Everyone was shocked when the University of Pennsylvania football captain Owen Thomas took his life last April. An autopsy later revealed the young man’s brain showed the beginning of chronic trauma encephalopathy (CTE). Many believe that professional wrestler Chris Benoit, who took not only his life, but that of his wife and young son in 2007, also suffered from CTE. A neurosurgeon who examined his brain said the 40-year-old Benoit’s brain “was so severely damaged it resembled the brain of an 85-year-old Alzheimer’s patient.” So far, numerous NFL players have been posthumously diagnosed with CTE including Tom McHale, Andre Waters, Chris Henry, Mike Webster, Terry Long, and Justin Strzelczyk.
CTE can cause depression, erratic behavior, and even dementia in some cases. Athletes who had it have been known to experience hallucinations and many have become addicts, taking multiple drugs to try to ease their suffering.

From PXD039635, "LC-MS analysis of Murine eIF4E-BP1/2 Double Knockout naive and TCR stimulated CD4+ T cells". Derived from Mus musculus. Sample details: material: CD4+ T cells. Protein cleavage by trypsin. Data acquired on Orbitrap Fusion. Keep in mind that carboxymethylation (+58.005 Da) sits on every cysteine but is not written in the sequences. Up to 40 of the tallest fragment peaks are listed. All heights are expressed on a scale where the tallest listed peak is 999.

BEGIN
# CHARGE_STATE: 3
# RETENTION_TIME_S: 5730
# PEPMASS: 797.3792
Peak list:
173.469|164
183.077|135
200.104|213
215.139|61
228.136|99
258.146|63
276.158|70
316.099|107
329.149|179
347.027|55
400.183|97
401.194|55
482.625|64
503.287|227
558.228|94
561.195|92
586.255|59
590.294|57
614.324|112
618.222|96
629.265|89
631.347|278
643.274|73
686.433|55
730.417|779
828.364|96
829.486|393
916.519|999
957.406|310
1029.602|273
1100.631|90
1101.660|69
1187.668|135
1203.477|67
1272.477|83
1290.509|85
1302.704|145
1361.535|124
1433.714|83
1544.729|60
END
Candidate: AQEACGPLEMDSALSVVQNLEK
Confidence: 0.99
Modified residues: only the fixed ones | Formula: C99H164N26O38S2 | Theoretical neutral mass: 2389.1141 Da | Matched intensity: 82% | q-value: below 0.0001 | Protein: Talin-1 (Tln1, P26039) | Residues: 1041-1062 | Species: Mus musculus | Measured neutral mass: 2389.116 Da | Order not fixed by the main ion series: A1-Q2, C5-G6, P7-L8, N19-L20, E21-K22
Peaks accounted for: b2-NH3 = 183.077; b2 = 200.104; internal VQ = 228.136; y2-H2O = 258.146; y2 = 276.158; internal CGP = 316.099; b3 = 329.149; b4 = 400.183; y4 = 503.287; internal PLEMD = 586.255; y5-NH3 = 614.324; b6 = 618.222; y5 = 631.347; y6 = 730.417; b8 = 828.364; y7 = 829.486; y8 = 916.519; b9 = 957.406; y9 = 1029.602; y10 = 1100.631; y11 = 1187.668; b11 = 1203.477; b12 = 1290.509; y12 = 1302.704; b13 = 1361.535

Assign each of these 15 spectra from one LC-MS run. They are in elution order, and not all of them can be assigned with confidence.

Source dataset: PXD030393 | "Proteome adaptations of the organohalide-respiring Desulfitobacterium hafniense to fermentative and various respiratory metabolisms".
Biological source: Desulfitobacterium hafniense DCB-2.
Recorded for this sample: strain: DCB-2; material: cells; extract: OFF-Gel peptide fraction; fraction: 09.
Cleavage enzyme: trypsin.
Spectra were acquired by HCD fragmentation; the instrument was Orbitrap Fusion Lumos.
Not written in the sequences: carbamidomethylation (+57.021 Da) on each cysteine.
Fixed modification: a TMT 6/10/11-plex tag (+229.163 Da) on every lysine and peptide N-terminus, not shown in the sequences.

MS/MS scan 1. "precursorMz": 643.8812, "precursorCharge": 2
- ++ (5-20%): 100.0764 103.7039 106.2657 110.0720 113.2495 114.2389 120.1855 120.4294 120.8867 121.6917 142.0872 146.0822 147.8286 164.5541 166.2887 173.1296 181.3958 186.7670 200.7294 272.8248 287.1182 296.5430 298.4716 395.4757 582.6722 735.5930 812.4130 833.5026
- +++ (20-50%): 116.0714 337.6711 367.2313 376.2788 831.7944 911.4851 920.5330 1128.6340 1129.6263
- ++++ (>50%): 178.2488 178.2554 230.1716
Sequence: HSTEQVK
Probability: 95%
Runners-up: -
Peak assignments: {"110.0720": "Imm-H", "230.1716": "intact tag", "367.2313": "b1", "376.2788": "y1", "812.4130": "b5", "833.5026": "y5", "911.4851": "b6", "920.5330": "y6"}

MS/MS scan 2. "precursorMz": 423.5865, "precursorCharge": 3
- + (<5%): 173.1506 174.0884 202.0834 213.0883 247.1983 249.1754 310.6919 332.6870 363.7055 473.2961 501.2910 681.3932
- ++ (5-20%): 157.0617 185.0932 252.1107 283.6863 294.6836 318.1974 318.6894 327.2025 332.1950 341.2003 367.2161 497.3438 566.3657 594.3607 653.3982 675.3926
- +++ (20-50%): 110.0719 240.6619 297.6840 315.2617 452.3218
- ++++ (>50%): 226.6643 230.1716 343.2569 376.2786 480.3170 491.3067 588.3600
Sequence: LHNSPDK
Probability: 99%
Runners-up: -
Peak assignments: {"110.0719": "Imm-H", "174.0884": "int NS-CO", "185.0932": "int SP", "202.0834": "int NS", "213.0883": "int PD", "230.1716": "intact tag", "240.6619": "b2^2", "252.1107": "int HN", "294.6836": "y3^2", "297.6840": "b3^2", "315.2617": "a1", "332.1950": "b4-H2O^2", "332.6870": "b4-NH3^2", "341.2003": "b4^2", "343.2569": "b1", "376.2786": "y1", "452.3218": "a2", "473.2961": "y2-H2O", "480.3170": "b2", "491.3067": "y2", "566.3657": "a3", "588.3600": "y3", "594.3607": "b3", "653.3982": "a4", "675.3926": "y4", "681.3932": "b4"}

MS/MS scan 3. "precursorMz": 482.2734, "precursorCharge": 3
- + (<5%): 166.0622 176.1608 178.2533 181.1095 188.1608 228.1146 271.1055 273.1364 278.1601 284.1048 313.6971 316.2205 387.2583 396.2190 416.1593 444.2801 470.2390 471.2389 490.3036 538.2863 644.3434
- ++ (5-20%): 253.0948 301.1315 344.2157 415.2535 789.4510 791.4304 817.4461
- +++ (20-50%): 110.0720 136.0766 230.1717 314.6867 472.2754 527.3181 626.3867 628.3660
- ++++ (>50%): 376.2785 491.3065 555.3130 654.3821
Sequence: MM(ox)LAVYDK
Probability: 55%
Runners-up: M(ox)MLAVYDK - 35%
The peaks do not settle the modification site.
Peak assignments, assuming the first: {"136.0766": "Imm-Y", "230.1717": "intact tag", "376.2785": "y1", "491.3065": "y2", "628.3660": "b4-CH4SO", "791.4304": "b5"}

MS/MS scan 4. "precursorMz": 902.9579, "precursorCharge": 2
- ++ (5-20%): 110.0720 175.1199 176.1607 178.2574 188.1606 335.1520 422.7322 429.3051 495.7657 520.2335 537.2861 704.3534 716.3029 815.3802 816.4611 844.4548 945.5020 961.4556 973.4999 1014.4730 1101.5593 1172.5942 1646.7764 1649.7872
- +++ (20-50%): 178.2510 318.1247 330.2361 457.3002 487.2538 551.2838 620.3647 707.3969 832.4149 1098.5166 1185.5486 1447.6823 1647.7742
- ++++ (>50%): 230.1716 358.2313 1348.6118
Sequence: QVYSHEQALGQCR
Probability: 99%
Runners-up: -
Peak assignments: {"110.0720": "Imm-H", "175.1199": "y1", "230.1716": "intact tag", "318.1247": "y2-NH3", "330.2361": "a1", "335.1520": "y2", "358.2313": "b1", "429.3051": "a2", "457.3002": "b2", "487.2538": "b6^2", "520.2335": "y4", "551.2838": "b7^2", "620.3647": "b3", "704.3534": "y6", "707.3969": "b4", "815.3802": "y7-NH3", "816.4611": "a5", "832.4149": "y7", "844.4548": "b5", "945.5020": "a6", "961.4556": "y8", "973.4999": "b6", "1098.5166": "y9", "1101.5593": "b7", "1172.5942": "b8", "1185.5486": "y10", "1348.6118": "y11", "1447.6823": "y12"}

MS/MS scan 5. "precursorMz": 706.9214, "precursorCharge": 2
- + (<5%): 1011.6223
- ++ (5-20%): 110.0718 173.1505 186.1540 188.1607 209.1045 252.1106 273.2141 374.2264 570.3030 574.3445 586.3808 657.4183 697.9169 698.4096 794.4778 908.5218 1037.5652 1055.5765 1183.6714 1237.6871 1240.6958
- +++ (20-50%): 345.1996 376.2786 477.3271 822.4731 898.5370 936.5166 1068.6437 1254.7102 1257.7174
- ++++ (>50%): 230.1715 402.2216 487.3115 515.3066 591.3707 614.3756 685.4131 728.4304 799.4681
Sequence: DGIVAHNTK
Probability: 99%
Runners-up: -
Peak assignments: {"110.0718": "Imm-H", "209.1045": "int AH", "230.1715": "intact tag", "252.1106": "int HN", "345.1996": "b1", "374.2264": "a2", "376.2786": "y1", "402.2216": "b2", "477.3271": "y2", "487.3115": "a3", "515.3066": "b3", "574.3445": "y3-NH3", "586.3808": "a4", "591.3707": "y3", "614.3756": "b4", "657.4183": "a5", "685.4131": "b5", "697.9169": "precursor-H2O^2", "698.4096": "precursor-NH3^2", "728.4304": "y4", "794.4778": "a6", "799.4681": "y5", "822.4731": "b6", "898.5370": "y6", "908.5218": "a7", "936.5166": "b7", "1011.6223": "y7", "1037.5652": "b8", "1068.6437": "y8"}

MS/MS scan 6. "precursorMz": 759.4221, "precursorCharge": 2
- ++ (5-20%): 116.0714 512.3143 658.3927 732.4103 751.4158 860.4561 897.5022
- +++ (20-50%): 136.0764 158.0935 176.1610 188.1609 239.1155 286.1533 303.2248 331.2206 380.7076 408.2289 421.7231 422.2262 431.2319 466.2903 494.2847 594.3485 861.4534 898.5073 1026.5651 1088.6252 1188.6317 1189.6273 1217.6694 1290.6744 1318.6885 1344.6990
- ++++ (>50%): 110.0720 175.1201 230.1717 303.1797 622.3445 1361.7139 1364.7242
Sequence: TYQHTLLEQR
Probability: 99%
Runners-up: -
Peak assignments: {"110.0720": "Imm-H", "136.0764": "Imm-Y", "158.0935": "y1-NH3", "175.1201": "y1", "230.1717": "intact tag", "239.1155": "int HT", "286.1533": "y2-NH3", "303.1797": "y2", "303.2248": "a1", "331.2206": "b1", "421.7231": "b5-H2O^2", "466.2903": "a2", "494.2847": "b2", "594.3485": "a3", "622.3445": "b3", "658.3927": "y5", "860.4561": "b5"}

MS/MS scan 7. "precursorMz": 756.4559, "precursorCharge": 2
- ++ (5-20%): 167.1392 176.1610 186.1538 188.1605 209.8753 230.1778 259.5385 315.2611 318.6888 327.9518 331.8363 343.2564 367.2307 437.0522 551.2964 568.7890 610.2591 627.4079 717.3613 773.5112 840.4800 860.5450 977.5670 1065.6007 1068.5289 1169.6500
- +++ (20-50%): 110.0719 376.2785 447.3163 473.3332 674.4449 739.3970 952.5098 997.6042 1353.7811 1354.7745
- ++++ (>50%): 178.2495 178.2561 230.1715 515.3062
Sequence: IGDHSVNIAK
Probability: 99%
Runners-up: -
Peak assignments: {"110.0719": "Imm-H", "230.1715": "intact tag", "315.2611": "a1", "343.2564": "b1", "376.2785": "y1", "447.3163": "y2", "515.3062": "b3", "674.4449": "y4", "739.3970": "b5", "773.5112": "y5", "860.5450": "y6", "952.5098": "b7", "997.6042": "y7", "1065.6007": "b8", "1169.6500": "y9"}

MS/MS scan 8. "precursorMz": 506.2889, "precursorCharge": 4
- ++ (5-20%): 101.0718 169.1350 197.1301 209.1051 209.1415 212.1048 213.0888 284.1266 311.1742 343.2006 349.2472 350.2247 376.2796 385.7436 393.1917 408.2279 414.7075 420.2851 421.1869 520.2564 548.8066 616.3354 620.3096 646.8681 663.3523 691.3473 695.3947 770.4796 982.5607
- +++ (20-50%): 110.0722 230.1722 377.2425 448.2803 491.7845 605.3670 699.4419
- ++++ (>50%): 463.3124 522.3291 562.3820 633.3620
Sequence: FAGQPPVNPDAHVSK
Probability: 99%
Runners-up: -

Concussions can’t be ignored any longer, especially now that healthcare professionals are seeing more and more college and high school students affected. Even Congress has gotten involved, holding a hearing just this past week to determine how to safeguard young athletes.
Helmets have been invented to help monitor the magnitude of head impacts. Called the HIT system, these helmets tell doctors how hard a player got hit and the exact location. However, these helmets, which have been used by Virginia Tech, cost $1,000 each, which is pretty expensive for even the largest college football budget. The creators are hoping to come up with a more affordable system soon.
While these special helmets may help prevent concussions, doctors have advised players, especially those at the high school level to “see what you hit” and not lead into hits with their heads down. This technique seems to be the best advice against concussions, but coaches still say they see kids ignoring the advice. Some want the NFL to create a rule against intentional headfirst contact, but that may be unlikely.
Still, there may be hope. Doctors point out that injuries that used to kill players often now only cause concussions due to advancement in medical knowledge, better equipment, and safety rules. Things keep changing to protect players, so now that it is known how dangerous multiple concussions can be, you can bet there will be more changes in the future.